X = df2[["age", "CommuteDistance"]]
y = np.ravel(df2[["nofCars"]])
name = name
##Create training (and testing) variables based on test_size
X_train, X_test, y_train, y_test = train_test_split(X, y, test_size=size)

## CreateLinear Model
SKL_lr = LinearRegression()
linRegObj =, y_train)

##Serialize model
trained_model = pickle.dumps(linRegObj)'

 ,@input_data_1 = N'SELECT * FROM vTargetMail'
 ,@input_data_1_name = N'df2'
 ,@params = N'@trained_model varbinary(max) OUTPUT, @size FLOAT, @name VARCHAR(100)'
 ,@trained_model = @trained_model OUTPUT
 ,@size = @size
 ,@name = @name

And executing this procedure to store trained models in previously created table:

EXEC [RunningPredictionsPy] 
    @size = 0.2  
   ,@name = 'Ln_20'
   ,@trained_model = @model OUTPUT
INSERT INTO PredictingWithPy_models (model, modelName, trainSize) 
VALUES(@model, 'Ln_20', 0.2);

We repeat, so that at the end, we end up with percentage for 20, 30, 40 and 50; complete list is available at GitHub. At the end, the table with stored models should hold 4 lines with serialized models.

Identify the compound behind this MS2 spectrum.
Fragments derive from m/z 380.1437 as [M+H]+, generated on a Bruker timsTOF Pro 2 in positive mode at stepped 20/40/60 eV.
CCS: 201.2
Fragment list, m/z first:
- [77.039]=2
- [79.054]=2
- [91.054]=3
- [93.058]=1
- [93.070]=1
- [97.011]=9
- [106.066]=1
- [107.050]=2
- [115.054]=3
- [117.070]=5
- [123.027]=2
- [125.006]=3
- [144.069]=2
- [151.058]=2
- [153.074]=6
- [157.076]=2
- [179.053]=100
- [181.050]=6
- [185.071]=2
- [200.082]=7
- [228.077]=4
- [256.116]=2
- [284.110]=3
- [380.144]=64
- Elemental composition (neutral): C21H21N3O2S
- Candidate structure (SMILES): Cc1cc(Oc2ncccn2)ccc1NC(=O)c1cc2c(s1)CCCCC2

2018-11-18 20_43_55-Python-SQL Server.sql - TOMAZK_MSSQLSERVER2017.SQLPY (TOMAZK_Tomaz (55))_ - Micr

Now that we have trained the models, we want to predict the results, using SSRS.

For this manner, we will need another stored procedure, that will have X variables (independent variables: age and Commutedistance) as input parameters, besides selected model and have the prediction returned (Y variable – Number of cars owned).

Following procedure will be used in SSRS:

-- CREATE Procedure to predict the number of cars owned
CREATE OR ALTER PROCEDURE [dbo].[RunningPredictionWithValesPy] 
   @model varchar(100)
  ,@age INT
  ,@commuteDistance INT

    (SELECT model FROM PredictingWithPy_models WHERE modelName = @model)
-- Create a T-SQL Query 
         '+ CAST(@commuteDistance AS VARCHAR(5))+' AS CommuteDistance'

-- Store the new values for prediction in temp table
CREATE TABLE #t (age INT, CommuteDistance INT)
INSERT INTO #t (age, CommuteDistance)
EXEC sp_executesql @q

EXEC sp_execute_external_script
@language = N'Python'
,@script = N'
import pickle
import numpy as np
import pandas as pd
from sklearn import metrics